Crocodile Count at Lake Sibaya

Jul 26, 2009

Mission: 
Seasonal Count of Nile Crocodiles
Date: 28 June and 26 July 2009

Requesting organisation: Xander Combrink of the School of Biological & Conservation Sciences at UKZN

Location: 
Lake Sibaya, KwaZulu Natal
Pilot: Donovan Barton-Hobbs and Daryl Kimber

Early in 2009 the Bateleurs was approached by Xander Combrink of the School of Biological & Conservation Sciences at UKZN, to assist with a series of aerial surveys for researchers conducting seasonal counts of Nile Crocodiles.

The  first of these counts took place on two different days.  The first day of the survey was flown at Lake Sibaya (see photo above) in June, by Bateleurs pilots Donovan Barton-Hobbs and Daryl Kimber, but weather conditions were unfavourable and it was decided to repeat the survey in July.  The second day of this survey was flown, again, by Donovan Barton-Hobbs. Here are some extracts from the detailed report compiled by researchers Xander Combrink and Dr Ricky Taylor, the full report is available on request.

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Report by Xander Combrink

“We conducted an aerial count for crocodiles at Lake Sibaya on 28 June 2009, using two pilots and two airplanes.  Six individuals were counted and this result seemed to indicate a significant decrease in the population, compared to the 22 crocodiles counted in June 2007.  However, there was a moderate to strong wind (40km/h) on the day and windy conditions often result in crocodiles seeking shelter amongst vegetation/reeds, so it was decided to repeat the survey under more favourable weather conditions.
Accordingly, we repeated the survey on 26 July 2009, departing from 121/Dukuduku and surveying the lake in a clockwise direction.  Seven crocodiles were counted, one more than during the previous count a month earlier (28 June 2009). This result is surprising – counting conditions were perfect, so almost 90% of the counted crocodiles were basking, compared to 20% during the windy June survey.  The distribution of the observed crocodiles in Lake Sibaya seems to coincide with areas of relative little human disturbance/development (settlements).  Surprisingly, no crocodiles were counted along the eastern shoreline which used to be a favoured area for adult crocodiles.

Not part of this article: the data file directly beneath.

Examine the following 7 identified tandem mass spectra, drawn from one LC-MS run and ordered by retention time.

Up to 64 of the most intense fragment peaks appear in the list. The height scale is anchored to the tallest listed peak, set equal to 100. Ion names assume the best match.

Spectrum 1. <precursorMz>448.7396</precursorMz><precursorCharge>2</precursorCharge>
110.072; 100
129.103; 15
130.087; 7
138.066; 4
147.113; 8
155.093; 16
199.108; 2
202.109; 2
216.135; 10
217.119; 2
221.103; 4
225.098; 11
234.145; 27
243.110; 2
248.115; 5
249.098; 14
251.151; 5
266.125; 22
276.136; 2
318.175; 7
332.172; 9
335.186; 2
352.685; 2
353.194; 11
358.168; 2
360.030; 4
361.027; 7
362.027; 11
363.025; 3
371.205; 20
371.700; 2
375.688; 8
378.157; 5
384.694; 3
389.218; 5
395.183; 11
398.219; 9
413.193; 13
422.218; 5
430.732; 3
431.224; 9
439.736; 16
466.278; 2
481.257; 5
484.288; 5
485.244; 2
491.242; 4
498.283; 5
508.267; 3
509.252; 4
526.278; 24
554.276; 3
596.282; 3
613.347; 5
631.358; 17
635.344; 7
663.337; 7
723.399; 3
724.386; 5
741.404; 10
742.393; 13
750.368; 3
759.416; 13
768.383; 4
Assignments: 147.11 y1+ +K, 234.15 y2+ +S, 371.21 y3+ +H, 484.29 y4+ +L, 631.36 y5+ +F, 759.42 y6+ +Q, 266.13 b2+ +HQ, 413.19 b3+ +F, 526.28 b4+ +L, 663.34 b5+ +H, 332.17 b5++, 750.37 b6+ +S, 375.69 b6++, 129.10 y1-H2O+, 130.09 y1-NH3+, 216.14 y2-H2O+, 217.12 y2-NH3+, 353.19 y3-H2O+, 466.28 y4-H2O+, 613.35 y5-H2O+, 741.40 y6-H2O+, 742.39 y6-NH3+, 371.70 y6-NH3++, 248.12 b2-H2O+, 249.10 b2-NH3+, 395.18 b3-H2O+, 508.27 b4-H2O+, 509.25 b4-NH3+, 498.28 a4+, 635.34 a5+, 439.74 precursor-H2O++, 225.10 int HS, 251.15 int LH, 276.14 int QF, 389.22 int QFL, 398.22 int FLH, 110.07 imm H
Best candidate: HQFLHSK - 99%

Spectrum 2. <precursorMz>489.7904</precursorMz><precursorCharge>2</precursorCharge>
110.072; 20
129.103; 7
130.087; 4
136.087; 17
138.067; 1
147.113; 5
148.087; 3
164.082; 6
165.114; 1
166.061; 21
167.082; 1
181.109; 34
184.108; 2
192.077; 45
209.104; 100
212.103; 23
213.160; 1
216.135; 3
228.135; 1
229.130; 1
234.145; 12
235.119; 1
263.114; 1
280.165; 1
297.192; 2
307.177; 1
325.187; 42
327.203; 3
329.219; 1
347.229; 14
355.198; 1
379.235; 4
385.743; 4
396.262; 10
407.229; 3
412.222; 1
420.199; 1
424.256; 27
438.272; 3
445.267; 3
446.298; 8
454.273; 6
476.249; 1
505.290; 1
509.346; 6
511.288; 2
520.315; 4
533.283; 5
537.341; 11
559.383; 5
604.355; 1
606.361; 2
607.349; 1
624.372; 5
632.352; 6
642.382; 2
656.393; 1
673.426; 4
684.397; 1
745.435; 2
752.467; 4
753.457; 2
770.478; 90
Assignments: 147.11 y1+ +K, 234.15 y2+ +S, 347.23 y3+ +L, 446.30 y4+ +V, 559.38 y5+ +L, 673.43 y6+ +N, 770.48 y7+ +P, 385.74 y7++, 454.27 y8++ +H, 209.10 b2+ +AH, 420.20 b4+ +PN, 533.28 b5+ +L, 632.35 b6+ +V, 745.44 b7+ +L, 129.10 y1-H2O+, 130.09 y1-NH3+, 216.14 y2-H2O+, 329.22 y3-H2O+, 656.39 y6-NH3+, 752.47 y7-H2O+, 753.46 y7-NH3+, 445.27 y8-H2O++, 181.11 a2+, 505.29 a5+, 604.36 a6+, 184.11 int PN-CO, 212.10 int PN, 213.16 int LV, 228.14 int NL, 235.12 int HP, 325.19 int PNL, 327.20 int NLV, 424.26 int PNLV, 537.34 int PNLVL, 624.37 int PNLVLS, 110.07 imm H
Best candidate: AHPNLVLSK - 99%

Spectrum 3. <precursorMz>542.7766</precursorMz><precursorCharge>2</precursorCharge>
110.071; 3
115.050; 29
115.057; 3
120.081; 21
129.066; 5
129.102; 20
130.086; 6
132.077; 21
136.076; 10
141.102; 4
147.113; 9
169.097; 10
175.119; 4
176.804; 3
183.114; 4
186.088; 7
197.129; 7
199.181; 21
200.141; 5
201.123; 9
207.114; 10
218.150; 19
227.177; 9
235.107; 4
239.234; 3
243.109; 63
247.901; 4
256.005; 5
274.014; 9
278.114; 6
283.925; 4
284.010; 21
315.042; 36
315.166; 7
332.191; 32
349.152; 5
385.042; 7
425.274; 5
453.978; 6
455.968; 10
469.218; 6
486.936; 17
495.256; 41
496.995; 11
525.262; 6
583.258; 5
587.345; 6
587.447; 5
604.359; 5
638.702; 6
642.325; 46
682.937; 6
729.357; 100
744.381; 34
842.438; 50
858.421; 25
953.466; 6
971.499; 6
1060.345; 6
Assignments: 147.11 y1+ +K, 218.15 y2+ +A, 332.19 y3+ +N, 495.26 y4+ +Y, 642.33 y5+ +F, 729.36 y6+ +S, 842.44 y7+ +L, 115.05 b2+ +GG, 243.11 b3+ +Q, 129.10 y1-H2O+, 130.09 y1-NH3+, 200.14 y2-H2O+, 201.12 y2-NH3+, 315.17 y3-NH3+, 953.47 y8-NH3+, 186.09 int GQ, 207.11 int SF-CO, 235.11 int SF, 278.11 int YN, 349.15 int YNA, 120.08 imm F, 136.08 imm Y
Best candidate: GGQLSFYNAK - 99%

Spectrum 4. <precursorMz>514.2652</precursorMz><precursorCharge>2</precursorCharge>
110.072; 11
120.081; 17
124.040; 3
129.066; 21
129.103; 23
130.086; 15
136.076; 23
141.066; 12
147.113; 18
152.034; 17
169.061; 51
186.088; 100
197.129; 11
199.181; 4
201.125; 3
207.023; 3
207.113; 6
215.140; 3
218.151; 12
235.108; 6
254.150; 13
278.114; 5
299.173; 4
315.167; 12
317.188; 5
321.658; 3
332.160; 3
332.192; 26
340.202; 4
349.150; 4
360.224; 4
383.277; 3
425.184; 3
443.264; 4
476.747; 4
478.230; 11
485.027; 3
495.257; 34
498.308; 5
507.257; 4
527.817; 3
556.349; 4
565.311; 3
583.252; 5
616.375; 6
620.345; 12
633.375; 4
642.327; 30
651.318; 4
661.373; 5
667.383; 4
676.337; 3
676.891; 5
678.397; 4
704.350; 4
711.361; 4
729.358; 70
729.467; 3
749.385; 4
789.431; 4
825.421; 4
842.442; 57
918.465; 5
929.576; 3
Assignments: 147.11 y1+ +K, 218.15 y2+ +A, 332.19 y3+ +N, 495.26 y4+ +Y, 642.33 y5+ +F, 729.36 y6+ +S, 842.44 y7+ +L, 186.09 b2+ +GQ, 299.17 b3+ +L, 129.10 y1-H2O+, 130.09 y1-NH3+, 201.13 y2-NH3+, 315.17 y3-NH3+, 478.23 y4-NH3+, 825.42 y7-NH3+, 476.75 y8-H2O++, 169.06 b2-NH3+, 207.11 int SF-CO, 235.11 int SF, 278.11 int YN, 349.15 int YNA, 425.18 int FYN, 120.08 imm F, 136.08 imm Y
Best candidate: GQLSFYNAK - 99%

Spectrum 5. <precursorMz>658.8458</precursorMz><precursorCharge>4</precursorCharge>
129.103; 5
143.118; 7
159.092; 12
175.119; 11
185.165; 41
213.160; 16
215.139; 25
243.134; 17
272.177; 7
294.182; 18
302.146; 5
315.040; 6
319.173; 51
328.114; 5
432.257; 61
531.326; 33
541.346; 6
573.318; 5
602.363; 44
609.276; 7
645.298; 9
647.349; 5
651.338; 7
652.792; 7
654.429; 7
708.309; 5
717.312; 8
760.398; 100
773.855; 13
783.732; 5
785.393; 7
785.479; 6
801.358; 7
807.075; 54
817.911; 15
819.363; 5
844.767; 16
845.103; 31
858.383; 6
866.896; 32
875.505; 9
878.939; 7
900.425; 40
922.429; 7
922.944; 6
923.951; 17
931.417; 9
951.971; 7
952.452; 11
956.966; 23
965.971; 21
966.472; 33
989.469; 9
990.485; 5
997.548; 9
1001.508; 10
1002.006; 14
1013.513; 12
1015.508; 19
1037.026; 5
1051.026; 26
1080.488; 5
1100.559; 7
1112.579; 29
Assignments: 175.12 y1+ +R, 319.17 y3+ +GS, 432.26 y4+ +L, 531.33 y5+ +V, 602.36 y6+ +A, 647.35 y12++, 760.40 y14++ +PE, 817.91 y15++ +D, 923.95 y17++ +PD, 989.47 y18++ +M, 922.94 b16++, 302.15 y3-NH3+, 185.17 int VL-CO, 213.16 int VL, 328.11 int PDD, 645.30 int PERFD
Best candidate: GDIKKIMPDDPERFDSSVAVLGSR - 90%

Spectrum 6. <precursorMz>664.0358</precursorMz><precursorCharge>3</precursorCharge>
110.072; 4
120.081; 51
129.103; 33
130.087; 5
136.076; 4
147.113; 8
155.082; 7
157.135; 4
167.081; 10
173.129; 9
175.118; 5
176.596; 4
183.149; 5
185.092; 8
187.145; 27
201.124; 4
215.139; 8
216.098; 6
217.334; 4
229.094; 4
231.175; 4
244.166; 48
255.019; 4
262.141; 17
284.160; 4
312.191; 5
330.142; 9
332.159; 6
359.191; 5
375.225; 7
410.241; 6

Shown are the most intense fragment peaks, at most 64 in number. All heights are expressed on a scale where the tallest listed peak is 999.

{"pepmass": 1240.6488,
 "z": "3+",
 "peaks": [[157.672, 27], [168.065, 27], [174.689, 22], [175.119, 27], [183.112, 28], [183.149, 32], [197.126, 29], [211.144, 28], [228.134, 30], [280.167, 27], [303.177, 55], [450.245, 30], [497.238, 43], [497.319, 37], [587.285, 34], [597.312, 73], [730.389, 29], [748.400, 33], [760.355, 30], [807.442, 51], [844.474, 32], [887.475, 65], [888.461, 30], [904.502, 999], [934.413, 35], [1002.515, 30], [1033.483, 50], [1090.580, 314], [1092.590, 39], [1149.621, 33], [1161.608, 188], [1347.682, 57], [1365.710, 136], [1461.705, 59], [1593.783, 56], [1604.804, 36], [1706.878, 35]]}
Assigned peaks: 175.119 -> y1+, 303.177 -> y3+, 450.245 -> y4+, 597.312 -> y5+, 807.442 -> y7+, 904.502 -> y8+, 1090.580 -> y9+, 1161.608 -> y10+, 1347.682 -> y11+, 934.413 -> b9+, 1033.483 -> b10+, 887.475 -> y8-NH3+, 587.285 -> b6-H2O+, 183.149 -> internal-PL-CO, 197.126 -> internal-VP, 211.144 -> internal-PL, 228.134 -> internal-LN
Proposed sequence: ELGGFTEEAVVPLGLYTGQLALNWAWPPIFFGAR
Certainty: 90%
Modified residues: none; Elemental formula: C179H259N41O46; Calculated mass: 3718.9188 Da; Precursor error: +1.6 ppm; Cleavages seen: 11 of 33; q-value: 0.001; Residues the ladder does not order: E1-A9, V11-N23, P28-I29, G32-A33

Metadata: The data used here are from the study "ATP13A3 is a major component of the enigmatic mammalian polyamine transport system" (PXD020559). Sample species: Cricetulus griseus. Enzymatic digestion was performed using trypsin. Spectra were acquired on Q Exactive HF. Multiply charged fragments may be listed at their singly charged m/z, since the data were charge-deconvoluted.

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An alarming decrease in numbers

During the first aerial survey in 1985, 67 crocodiles were counted.  This figure increased to 107 individuals in 1990 but the period 1990 – 1993 saw a sharp decrease in numbers to 53 crocodiles.  Since 1993 the observed population has decreased steadily to the seven individuals counted during July 2009.  The decrease in the number of crocodiles at Lake Sibaya is linked to the increasing human population around the lake, with a consequential increase in demand for more natural resources (e.g. water, food, building material), more livestock and fishing activities with subsequent disturbance to nesting and basking crocodiles, increased agricultural activities, gillnet mortalities of young crocodiles, baited snare traps, the destruction of crocodile nesting sites and removal of eggs, killing of crocodiles due to perceived/real threat to humans and livestock and the demand for crocodile fat, blood and other organs in the traditional medicine market.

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Agriculture and tourism

It seems that agricultural activities have expanded around the lake since the previous aerial survey. Much of this focussed at the inlets of the numerous dendritic arms of the lake.  The subsequent replacement of aquatic vegetation with crops will impact negatively on the abundance and diversity of animals found in these habitats. Also, as a result of the decreasing lake level, numerous vehicle tracks and a few vehicles were seen along the eastern shoreline of the lake. Five touring canoes (see photo above) were seen in the Mabibi area, which suggests the possibility of a canoe tour operator active in the area.
In light of the aforementioned pressures on the remaining crocodiles in the lake, it is unlikely that the population will recover without a long term strategy that takes into account ecological/conservation, and social as well as economic considerations.
Many thanks to The Bateleurs and especially pilots Donovan Barton-Hobbs and Daryl Kimber, who made it possible to do the two flights for this survey.”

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